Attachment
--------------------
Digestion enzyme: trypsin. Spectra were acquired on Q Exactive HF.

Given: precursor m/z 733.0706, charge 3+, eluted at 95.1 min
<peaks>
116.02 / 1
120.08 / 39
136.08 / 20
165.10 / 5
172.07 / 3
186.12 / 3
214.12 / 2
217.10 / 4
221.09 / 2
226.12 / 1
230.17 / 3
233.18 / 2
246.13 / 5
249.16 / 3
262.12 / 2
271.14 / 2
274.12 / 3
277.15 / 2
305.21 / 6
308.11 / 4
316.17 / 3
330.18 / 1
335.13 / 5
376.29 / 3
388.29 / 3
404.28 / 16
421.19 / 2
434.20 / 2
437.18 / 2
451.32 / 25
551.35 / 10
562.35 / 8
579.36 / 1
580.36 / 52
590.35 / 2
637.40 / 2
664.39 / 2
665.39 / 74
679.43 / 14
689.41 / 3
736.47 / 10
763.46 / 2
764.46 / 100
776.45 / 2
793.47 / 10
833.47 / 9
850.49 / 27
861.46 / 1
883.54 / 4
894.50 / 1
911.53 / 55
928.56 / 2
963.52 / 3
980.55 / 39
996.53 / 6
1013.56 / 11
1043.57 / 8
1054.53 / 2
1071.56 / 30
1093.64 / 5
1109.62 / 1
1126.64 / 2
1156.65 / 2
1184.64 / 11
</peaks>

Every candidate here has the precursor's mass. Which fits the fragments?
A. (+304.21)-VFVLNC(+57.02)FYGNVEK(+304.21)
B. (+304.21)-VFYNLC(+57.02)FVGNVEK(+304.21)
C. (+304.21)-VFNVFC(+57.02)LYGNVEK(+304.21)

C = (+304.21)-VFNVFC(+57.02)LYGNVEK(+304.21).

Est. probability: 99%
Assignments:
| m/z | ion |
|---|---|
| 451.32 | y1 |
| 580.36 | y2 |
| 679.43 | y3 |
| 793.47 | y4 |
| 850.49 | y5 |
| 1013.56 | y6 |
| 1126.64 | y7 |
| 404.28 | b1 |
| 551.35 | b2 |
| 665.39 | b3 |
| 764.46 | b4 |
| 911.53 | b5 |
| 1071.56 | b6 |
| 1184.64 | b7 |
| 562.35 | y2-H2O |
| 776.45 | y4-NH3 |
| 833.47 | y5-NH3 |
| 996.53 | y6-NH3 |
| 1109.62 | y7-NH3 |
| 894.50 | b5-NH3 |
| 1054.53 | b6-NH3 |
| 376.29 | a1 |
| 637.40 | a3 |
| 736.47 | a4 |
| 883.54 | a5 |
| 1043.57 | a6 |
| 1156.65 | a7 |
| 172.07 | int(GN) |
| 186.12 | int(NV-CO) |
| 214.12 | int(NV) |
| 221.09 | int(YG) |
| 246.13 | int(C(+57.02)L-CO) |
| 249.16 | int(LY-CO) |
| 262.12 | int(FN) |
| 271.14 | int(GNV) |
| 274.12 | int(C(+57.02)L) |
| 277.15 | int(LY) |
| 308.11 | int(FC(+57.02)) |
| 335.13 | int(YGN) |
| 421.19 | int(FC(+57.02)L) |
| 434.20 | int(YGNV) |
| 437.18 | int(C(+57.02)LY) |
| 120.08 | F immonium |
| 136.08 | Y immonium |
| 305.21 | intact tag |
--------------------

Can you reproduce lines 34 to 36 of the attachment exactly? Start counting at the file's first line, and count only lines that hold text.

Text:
551.35 / 10
562.35 / 8
579.36 / 1